# The meaning of risk-neutral pricing?

Assume that the underlying $S$ is some index, hence the risk-return $\mu=0$, where $S$ meets $$d S = \sigma S d W_t.$$

Let $V$ denote the price of the corresponding call option. To construct the related BS formula, I construct a portfolio $\Pi=V-\Delta S$, after setting a correct value of $\Delta$, I want the portfolio to be risk-free. That is $$d \Pi = r\Pi d t= r(V-\Delta S) d t,$$ where $r$ is risk-free rate.

hence by the Ito formula, I can get the BS-equation.

However, someone told me that the identity $d \Pi = r(V-\Delta S) d t$ should be $$d \Pi = (r*V-\mu*\Delta S) d t,$$ and then get another equation.

Since in my opinion, in the risk-neutral world, $\mu$ turns to be $r$ after applying the Girsonov transformation, and making the portfolio to be risk-free is under risk-neutral world. I agree with the first identity.

So my question is which one is correct? If is the latter one, what's meaning of risk-neutral pricing?

Thank you very much!

Thanks for @MJ73550. I am sure the first one is right now.

However, if we distinguish the funding and lending rate for unsecurities (denote as $r_F$) and stock collateral(denote as $r_R$). Then maybe the identity $d \Pi = r(V-\Delta S) d t$ should be $$d \Pi = (r_F*V-r_R*\Delta S) d t,$$

Is this equation right?

Thanks again.

I'm not sure I really understand your question.

Am I right in thinking that it amounts to asking whether the BS formula should write: $$\frac{\partial V}{\partial t} + \alpha S \frac{\partial V}{\partial S} + \frac{1}{2} \frac{\partial^2 V}{\partial S^2} \sigma^2 S^2 - r V = 0$$ with $\alpha=r$ or $\alpha=\mu$?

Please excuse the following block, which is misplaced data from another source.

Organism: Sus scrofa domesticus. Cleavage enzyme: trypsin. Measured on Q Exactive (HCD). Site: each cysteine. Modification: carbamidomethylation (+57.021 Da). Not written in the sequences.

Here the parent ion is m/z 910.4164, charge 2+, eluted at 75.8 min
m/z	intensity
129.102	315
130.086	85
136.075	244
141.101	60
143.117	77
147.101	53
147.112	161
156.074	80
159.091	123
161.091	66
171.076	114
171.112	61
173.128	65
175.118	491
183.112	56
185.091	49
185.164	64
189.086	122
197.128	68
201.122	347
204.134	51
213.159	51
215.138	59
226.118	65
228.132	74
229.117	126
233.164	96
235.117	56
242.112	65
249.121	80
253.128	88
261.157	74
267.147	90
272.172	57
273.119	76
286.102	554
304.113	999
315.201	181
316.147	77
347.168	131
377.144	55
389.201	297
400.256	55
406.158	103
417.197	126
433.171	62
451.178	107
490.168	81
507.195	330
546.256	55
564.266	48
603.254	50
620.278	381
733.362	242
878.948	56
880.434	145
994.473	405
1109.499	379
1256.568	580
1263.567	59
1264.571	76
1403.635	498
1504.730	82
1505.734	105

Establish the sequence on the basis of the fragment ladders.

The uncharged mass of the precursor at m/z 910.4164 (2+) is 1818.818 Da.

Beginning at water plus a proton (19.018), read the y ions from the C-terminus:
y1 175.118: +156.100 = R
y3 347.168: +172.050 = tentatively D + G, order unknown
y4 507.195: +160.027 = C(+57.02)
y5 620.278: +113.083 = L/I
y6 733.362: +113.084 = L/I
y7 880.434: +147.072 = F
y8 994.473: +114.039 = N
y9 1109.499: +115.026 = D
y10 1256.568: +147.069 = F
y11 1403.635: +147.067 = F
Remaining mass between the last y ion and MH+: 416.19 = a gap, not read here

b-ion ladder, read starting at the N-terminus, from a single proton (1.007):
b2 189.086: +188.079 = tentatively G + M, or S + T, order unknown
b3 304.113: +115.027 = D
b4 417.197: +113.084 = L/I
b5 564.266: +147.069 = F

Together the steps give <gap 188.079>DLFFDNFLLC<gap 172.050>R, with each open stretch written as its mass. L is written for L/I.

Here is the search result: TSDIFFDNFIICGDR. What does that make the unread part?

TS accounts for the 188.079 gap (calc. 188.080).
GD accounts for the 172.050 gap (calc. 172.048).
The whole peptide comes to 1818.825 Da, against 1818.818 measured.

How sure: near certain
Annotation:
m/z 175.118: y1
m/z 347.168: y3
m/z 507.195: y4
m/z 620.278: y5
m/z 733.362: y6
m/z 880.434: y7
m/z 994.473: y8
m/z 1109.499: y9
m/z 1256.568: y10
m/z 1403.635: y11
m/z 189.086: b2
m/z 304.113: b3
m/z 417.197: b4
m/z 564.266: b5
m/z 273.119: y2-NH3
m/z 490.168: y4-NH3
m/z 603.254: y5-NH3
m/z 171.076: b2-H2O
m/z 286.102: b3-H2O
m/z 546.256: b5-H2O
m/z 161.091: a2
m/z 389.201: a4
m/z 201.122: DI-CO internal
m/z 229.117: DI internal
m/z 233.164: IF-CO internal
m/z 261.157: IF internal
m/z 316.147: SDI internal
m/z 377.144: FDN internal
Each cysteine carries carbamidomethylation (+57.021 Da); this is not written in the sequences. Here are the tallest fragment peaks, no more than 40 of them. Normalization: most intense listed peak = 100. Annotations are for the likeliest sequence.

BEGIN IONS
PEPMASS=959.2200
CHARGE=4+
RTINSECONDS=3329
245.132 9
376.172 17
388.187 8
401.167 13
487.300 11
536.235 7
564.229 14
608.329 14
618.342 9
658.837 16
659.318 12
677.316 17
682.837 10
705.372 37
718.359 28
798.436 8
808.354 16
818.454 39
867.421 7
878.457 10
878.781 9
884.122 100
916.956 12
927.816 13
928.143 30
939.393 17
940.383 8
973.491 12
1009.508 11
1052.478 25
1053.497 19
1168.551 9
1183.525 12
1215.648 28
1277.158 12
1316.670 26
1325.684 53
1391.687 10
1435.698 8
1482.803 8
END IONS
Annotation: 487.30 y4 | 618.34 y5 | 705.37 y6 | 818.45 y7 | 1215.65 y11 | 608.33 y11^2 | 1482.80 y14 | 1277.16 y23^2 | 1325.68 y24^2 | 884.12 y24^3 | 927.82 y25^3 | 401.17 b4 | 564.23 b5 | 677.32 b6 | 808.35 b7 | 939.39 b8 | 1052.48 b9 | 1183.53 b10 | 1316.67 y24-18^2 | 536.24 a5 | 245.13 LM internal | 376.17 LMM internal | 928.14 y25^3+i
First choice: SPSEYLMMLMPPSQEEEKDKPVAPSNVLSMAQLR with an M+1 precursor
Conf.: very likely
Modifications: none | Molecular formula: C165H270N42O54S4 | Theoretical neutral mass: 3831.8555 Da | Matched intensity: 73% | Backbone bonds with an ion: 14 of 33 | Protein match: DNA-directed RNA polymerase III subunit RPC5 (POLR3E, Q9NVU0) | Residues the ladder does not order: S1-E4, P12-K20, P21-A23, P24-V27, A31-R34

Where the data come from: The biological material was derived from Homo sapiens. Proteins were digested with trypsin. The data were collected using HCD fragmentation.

If this is the case, it is self-financing portfolios whose $t$-value should emerge as $\Bbb{Q}$ martingales. Thus, if the stock pays dividend $\alpha = r-q \ne r$. If your model includes a more complex cost of carry/repo cost, it should transpire through $\alpha$.

When you introduce real world effects (collateral, lending/borrowing asymmetry etc.) it can of course become more complicated; see http://www.math.columbia.edu/~fts/What%20Rate%20to%20use%20v1.pdf (I did not check the validity of the equations but at least it will give you an idea of what effects can be included).

• @kayneo I'll let you accept this answer if you're satisfied! – SRKX Nov 25 '16 at 17:00

First equation is the right one.

But it won't help you to understand what happens behind risk-neutral pricing.

Indeed you just write that you invest in cash and stocks but you did not write self-financing conditions.

(1) Let $V_t$ be the value of the call,

(2) Let $\Delta_t$ be your delta of your delta hedge,

(3) Let $\Pi_t$ your cash remunerated at $r$.

(3) $\Leftrightarrow d \Pi_t = r\Pi_t dt$

(1)+(2)+(3) $\Leftrightarrow V_t = \Pi_t + \Delta_t S_t$

If your portfolio is split between cash and collateral.

You have

$V_t = \Pi^{cash}_t + \Pi^{collat}_t + \Delta_t S_t$

now you have $d\Pi^{cash}_t = r^{cash}_t\Pi^{cash}_t dt$ and $d\Pi^{collat}_t = r^{collat}_t\Pi^{collat}_t dt$

• Thank you very much. I agree with U. However, if we seperate the funding and lending rate for unsecurities $r_F$ and stock collateral $r_R$, the identity should change to $d\Pi = (r_FV-\Delta r_RS)d t$, right? – kayneo Oct 26 '16 at 2:38
• hum... I modify my answer – MJ73550 Oct 26 '16 at 12:09